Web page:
By Sally Campbell
Downloading PDF. Please wait... Issue 2438

Ex Machina: A robot movie that doesn’t quite break the mould

This article is over 6 years, 11 months old
Issue 2438
Domhnall Gleeson as Caleb

Domhnall Gleeson as Caleb

This tense science fiction thriller looks at artificial intelligence (AI) using just four characters –one with no lines – set in one location.

Caleb (Domhnall Gleeson) is a young programmer working for the world’s biggest internet company – a cross between Google and Facebook

He wins a competition to spend a week at the mountain retreat of his boss, Nathan (Oscar Isaac), who’s a computer genius and reclusive loner. 

Isaac plays Nathan utterly convincingly. He’s creepy and unpleasant from the start, like a more extreme version of the Mark Zuckerberg character in The Social Network.

He weaves between sweaty boxing workouts and drunken binges, in his bunker-like facility in the middle of a beautiful Alaskan wilderness.

Caleb soon finds out that the real purpose of his stay is to test out Nathan’s latest AI attempt. And, wouldn’t you know it, this AI is encased in the robotic form of an attractive young female. It’s just Caleb’s type, and quite possibly based on his search preferences.

Nathan watches on monitors as Caleb interviews “Ava” in an attempt to perform the Turing Test, which is meant to determine whether the AI can pass for a human.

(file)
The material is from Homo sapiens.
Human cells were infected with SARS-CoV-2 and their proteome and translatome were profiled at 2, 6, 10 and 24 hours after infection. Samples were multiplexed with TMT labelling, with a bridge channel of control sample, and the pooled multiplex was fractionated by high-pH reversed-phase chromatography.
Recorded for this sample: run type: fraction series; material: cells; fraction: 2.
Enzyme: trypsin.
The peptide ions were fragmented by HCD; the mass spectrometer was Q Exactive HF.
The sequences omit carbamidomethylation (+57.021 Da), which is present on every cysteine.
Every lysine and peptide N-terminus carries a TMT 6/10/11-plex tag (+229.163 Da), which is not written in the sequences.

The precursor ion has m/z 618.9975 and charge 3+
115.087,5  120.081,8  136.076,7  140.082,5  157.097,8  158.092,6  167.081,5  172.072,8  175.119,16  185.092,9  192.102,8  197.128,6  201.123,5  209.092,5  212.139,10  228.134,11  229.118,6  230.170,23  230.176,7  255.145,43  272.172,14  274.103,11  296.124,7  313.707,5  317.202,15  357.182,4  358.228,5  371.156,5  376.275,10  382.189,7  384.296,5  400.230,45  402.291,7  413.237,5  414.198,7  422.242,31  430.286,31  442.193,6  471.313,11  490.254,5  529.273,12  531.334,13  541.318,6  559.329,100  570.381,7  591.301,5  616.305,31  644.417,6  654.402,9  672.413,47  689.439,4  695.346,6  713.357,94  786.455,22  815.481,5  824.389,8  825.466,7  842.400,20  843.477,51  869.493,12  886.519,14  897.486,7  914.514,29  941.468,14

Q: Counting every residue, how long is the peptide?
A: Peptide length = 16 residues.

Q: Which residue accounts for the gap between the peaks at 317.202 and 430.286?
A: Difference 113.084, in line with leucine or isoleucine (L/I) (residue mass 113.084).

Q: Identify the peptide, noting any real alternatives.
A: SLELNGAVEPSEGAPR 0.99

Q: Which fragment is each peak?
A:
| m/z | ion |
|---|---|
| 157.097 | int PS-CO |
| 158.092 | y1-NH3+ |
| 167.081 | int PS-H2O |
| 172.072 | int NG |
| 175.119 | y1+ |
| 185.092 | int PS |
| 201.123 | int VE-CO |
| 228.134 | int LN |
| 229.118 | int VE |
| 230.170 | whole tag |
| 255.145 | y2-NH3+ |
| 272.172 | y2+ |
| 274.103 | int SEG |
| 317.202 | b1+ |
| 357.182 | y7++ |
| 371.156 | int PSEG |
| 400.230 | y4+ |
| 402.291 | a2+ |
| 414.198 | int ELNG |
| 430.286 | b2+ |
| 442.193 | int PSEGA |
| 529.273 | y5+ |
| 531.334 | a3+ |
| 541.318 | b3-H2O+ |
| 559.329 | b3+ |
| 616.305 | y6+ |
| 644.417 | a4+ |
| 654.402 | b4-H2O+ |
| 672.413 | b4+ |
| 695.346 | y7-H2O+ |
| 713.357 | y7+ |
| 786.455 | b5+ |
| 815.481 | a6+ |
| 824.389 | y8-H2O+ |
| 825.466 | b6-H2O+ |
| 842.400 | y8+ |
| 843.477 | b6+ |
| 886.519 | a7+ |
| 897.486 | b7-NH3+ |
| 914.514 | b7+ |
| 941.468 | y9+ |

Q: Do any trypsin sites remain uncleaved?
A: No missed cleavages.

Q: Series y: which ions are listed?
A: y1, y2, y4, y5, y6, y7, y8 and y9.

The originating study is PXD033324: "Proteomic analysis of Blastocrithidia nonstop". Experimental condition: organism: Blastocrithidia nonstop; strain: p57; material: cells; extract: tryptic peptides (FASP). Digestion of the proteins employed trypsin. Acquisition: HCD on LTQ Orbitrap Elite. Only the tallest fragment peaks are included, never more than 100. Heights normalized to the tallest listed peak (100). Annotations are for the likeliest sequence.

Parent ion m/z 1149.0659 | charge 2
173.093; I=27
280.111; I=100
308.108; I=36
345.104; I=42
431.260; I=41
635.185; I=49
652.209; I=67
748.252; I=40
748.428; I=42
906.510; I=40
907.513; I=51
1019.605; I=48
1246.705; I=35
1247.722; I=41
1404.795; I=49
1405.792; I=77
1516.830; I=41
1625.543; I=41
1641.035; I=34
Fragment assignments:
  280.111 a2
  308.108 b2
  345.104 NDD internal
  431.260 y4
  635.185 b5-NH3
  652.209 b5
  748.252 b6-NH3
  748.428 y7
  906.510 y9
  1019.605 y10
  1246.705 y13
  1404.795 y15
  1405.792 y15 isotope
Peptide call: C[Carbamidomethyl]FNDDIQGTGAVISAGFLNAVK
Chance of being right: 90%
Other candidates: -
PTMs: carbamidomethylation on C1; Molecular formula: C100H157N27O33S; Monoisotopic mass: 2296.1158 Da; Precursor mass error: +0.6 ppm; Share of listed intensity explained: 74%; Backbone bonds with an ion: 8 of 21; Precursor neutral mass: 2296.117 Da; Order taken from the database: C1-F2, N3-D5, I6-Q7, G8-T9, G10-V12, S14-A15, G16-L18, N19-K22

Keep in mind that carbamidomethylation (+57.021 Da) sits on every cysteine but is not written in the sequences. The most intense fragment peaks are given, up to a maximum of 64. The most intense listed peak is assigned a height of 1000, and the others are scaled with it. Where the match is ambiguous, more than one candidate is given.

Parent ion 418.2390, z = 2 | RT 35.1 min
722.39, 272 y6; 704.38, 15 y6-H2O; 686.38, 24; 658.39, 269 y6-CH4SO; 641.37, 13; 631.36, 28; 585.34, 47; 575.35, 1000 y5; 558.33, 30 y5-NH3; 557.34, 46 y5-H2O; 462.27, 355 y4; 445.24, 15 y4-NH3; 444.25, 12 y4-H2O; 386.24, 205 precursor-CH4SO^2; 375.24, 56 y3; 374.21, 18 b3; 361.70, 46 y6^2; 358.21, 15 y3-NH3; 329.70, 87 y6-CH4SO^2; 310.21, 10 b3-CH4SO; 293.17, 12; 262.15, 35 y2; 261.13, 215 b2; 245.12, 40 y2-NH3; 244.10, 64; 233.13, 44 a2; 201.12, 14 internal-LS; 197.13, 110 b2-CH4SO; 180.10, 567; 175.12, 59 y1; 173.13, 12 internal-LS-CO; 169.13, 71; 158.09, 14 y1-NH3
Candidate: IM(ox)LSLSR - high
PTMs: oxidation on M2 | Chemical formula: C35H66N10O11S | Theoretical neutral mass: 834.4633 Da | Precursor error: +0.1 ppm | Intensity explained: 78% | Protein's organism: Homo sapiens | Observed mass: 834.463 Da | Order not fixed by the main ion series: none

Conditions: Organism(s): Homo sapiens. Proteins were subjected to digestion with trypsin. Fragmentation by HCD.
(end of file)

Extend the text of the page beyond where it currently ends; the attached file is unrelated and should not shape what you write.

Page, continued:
The film effectively builds an atmosphere of tension and mistrust between these three characters. The grey concrete and smooth lines inside the facility – which Ava has never left – are juxtaposed with the lush green forest and waterfalls outside.


This is Alex Garland’s first film as both writer and director. He wrote the novel The Beach nearly two decades ago, and has since written screenplays including zombie hit 28 Days Later.

His direction, use of sets and special effects on a small budget, and choice of actors are all excellent.

But his ideas are less interesting. The discussions between Nathan and Caleb about AI are vaguely stimulating.

But at the level of those you might have with a friend who’s read the philosopher Ludwig Wittgenstein and knows his classical references.

They cover questions of language, sexuality, simulation and objectification. And Garland clearly sees sexual objectification as a theme of his film.

But rather than bringing anything new to the table, he simply follows in the long tradition of fembot films. It began in 1927 with Metropolis, in which sexy young female forms are created to their masters’ specifications and then turn against them.

While enjoyable, Ex Machina isn’t really advancing debates on AI, but telling an old story of gender stereotypes in a slightly new way. 

Ex Machina. Directed by Alex Garland. Universal. Out now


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